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Ivorian media fuel anti-French hostility

Ongoing negotiations: Former South African President Thabo Mbeki, left, answers reporters as opposition leader Alassane Ouatarra, right, looks on after their meeting at an hotel, in Abidjan, Ivory Coast, December 5, 2010. Mbeki tried to mediate the nation's growing political crisis Sunday as hundreds protested in the country's north, a day after both candidates in the disputed election said they were now president.

A climate of hostility towards the French news media is being encouraged by Côte d’Ivoire’s state-owned radio and TV stations and certain privately-owned newspapers in Abidjan that support President Laurent Gbagbo, such as Le Temps and Notre Voie, Paris-based press freedom group Reporters sans Frontières (RSF) has reported.

“Our priority is respect for the safety of journalists,” RSF secretary-general Jean-François Julliard said. “We are very disturbed that the national radio and TV have named foreign media and some of their staff and have blamed them for the current turmoil. This is dishonest and dangerous. “When the situation in Côte d’Ivoire is clearly very unstable and journalists are liable to be targets, it is also wrong for French elected officials to cast oil on the flames,” he said, referring to a statement by two French parliamentarians sympathetic to Gbagbo.

Julliard added: “The media are not responsible for the discord. They reported the provisional results announced by the Independent Electoral Commission just as many of them covered today’s ceremony installing Laurent Gbagbo for another term as president. Their job requires them to report all relevant developments.”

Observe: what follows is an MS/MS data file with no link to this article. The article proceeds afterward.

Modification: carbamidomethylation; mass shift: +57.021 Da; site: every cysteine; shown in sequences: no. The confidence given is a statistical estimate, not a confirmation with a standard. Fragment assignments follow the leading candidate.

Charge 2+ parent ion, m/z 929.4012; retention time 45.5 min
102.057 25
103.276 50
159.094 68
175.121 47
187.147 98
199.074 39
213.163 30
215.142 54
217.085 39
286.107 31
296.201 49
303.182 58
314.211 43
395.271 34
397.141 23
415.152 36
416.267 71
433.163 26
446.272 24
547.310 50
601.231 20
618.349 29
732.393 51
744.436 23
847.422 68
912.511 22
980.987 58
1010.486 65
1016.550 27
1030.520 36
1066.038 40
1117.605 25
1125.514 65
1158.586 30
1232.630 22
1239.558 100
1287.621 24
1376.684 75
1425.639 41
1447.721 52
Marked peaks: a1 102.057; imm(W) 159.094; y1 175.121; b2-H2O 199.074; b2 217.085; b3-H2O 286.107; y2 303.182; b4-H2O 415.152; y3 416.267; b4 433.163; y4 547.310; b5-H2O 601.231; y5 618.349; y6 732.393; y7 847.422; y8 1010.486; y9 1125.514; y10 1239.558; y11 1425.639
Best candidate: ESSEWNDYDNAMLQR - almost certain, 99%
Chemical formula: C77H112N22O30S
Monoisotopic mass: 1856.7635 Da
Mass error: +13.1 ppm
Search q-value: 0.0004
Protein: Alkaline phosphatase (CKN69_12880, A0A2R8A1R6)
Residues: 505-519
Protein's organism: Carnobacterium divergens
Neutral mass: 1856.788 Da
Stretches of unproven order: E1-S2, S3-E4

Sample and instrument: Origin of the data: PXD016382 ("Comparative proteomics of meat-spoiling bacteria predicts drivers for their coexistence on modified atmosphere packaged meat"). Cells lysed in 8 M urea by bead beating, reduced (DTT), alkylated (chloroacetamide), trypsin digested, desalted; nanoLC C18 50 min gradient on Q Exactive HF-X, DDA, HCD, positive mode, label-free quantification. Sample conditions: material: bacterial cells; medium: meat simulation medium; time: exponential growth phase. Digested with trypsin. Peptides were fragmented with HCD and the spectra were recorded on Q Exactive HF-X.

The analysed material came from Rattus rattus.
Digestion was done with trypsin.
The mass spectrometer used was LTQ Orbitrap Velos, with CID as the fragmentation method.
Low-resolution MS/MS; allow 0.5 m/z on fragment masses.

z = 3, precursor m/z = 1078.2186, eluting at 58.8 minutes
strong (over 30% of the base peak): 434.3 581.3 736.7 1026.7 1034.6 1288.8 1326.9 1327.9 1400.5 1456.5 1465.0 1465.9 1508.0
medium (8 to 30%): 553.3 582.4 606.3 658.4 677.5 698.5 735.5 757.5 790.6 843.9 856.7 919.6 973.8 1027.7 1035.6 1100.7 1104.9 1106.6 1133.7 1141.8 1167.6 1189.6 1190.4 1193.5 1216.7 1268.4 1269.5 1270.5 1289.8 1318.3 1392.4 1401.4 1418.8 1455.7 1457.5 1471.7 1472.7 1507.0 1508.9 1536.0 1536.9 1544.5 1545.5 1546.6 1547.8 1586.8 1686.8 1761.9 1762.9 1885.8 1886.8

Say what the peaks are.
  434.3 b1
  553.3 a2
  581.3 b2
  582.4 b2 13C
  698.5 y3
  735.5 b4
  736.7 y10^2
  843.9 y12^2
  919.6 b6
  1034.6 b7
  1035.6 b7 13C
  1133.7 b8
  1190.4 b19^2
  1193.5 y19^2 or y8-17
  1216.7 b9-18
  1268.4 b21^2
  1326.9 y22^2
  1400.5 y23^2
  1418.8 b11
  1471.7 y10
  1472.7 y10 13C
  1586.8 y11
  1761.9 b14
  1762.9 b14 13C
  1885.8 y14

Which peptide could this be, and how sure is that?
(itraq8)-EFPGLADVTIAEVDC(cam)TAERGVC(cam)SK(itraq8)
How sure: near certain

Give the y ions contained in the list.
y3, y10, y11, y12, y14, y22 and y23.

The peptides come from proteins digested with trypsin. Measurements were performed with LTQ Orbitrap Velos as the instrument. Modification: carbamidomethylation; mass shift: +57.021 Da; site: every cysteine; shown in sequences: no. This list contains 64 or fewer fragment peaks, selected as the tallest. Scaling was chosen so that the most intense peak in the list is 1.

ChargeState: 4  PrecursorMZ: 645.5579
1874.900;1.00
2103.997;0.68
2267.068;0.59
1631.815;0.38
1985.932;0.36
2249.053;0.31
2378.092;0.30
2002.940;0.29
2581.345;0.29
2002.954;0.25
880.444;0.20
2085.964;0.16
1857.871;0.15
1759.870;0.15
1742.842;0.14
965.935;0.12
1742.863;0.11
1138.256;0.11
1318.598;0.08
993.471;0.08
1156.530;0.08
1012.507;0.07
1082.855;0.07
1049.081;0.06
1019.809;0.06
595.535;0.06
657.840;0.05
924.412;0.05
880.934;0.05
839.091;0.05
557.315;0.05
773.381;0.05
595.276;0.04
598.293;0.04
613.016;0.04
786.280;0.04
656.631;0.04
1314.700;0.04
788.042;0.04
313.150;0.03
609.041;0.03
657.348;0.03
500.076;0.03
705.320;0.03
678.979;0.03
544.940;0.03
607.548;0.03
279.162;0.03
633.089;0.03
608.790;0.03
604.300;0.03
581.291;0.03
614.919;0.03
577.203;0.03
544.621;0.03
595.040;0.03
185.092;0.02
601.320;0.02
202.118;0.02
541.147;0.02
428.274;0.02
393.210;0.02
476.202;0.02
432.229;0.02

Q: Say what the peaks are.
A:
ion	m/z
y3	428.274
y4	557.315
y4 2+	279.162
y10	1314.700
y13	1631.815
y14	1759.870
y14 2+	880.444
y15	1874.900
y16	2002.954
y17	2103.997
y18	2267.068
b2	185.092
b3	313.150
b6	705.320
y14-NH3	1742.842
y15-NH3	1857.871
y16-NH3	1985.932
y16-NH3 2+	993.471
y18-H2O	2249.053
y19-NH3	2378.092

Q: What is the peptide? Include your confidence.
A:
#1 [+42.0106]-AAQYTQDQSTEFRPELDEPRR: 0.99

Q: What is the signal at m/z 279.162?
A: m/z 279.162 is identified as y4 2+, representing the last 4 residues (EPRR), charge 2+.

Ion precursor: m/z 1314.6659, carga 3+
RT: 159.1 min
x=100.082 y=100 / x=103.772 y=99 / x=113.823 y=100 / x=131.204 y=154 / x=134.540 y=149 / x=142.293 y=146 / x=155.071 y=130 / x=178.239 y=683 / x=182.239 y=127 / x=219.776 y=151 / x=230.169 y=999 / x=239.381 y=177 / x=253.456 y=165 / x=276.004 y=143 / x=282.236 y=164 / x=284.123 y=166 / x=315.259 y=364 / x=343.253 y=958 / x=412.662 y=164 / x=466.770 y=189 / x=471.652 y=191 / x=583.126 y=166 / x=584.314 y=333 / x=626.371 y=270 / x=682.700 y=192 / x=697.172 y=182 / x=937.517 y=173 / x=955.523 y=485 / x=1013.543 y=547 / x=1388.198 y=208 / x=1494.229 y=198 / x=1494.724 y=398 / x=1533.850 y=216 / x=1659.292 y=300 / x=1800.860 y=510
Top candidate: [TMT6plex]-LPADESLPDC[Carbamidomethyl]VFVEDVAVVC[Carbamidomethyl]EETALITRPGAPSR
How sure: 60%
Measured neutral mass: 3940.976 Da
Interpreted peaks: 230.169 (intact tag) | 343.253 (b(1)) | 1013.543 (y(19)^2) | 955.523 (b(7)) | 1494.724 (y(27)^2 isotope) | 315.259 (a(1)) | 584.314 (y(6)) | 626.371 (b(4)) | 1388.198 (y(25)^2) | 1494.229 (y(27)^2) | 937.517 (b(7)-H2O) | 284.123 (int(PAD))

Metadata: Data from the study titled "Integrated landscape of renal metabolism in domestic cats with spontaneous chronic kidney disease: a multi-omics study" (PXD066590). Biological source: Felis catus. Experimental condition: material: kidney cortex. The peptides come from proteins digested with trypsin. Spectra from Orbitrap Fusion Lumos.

State-owned Radio-Télévision Ivoirienne (RTI) accused the French 24-hour TV news station France 24 Friday of wanting to “destabilise the country” by broadcasting the Independent Electoral Council’s proclamation of provisional results, according to which opposition politician Alassane Ouattara won last month’s presidential election. It showed a photo of France 24’s local correspondent and a close-up of a visiting France 24 reporter.

The accusation came a day after the National Broadcasting Council (CNCA) suspended local retransmission of France 24 and other international radio and TV news stations (more information). Le Temps wrote on December 2 that “the French media are concealing the reality” and “are showing bad faith.” The same day, Notre Voie ran the headline: “Election second round, lies and disinformation from France 24 and RFI.”

Two French Socialist Party parliamentarians, Henri Emmanuelli and François Loncle, meanwhile issued a joint statement Friday, criticising “most of the French media” and “a certain number of politicians” of meddling in Côte d’Ivoire’s elections.

“Whenever Africa is concerned, they are always champions at giving lessons,” the statement said. “They must allow the Ivorian electoral process to carry through to completion and respect the country’s rules and institutions (...) and they must stop intervening without restraint, making peremptory judgements about African countries that want to determine their own destiny.”

The Constitutional Council announced Friday that Gbagbo won the election with more than 51 per cent of the votes, invalidating the Independent Electoral Commission’s provisional results, according to which Ouattara won with 54.1 per cent of the votes. Gbagbo was sworn in for another term Saturday.

Date posted: December 6, 2010 Last modified: May 23, 2018 Total views: 121